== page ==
Yet while this lycanthropy fever, both of suspectors and of suspected, was at its height, it was decided in the case of Jean Grenier at Bordeaux in 1603 that lycanthropy was nothing more than an insane delusion. From this time the loup-garou gradually ceased to be regarded as a dangerous heretic, and fell back into his pre-Christian position of being simply a "man-wolf-fiend".

The lubins or lupins of France were usually female and shy in contrast to the aggressive loup-garous.

In Prussia, Livonia and Lithuania, according to the bishops Olaus Magnus and Majolus, the werwolves were in the 16th century far more destructive than "true and natural wolves", and their heterodoxy appears from the Catholic bishops' assertion that they formed "an accursed college" of those "desirous of innovations contrary to the divine law".

The wolf was still extant in England in 1600, but had become extinct by 1680. At the beginning of the 17th century the punishment of witchcraft was still zealously prosecuted by James I of England, and that pious monarch regarded "warwoolfes" as victims of delusion induced by "a natural superabundance of melancholic".

Many of the werewolves in European tradition were most innocent and God-fearing persons, who suffered through the witchcraft of others, or simply from an unhappy fate, and who as wolves behaved in a truly touching fashion, fawning upon and protecting their benefactors. In Marie de France's poem Bisclaveret (c. 1200), the nobleman Bisclavret, for reasons not described in the lai, had to transform into a wolf every week. When his treacherous wife stole his clothing, needed to restore his human form, he escaped the king's wolf hunt by imploring the king for mercy, and accompanied the king thereafter. His behavior at court was so gentle and harmless than when his wife and her new husband appeared at court, his attack on them was taken as evidence of reason to hate them, and the truth was revealed. Others of this sort were the hero of William and the Werewolf (translated from French into English about 1350), and the numerous princes and princesses, knights and ladies, who appear temporarily in beast form in the German fairy tales, or Marchen.

Indeed, the power of transforming others into wild beasts was attributed not only to malignant sorcerers, but also to Christian saints. Omnes angeli, boni et mali, ex virtute naturali habent potestatem transmutandi corpora nostra ("All angels, good and bad have the power of transmutating our bodies") was the dictum of St. Thomas Aquinas. St. Patrick transformed Vereticus, a king in Wales, into a wolf; and St. Natalis cursed an illustrious Irish family with the result that each member of it was doomed to be a wolf for seven years. In other tales the divine agency is still more direct, while in Russia, again, men are supposed to become werewolves through incurring the wrath of the devil.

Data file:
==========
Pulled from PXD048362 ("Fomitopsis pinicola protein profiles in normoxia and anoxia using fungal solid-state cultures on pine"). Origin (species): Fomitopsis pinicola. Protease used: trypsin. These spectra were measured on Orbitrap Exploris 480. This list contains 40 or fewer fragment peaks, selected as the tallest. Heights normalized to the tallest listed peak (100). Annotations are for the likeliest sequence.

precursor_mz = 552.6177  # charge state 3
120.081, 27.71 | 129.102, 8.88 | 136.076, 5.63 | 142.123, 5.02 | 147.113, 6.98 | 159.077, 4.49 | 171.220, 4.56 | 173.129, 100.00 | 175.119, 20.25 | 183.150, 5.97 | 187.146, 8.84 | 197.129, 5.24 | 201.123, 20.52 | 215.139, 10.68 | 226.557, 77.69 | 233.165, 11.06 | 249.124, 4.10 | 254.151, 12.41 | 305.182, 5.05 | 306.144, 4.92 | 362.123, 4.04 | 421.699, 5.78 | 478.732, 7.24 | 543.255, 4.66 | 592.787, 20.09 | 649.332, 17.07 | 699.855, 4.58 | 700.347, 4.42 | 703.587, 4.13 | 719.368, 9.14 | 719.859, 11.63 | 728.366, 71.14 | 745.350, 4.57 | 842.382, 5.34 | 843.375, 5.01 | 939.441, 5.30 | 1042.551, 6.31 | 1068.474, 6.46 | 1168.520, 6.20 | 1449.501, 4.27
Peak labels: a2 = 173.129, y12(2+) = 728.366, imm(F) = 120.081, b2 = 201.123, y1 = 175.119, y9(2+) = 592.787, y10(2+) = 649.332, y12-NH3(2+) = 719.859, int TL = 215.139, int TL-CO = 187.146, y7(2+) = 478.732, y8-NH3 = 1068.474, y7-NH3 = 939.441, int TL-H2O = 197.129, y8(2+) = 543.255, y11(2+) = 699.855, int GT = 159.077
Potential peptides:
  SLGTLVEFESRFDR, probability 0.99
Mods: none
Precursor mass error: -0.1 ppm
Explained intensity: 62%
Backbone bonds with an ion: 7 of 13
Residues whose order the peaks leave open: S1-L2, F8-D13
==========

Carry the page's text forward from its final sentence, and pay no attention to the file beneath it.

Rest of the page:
Some werewolf lore is based on documented events. The Beast of Gévaudan was a creature that reportedly terrorized the general area of the former province of Gévaudan, in today's Lozère département, in the Margeride Mountains in south-central France, in the general timeframe of 1764 to 1767. It was often described as a giant wolf and was said to attack livestock and humans indiscriminately.


In the late 1990s, a string of man-eating wolf attacks were reported in Uttar Pradesh, India. Frightened people claimed, among other things, that the wolves were werewolves.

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Posted 10/17/08
Warlocks kinda fall into the witch category so my story's the same as Vivyan's...

My characters actually completely human, (Only a handful of witches know that NO vampires or ware wolfs know it) He developed his abilities by reading scrips from a necrotome that was passed down through his family from one of the first Chinese necropolises. It was the duty of his family to make sure that no one read the book, but he preferd to read the book himself instead of keep others from reading it. After mastering his art he took the book and ran away, at the age of 18 he came to halloweentown hoping to hide and posse as one of the ancient witches and warlocks. Who were actually hundreds of years old.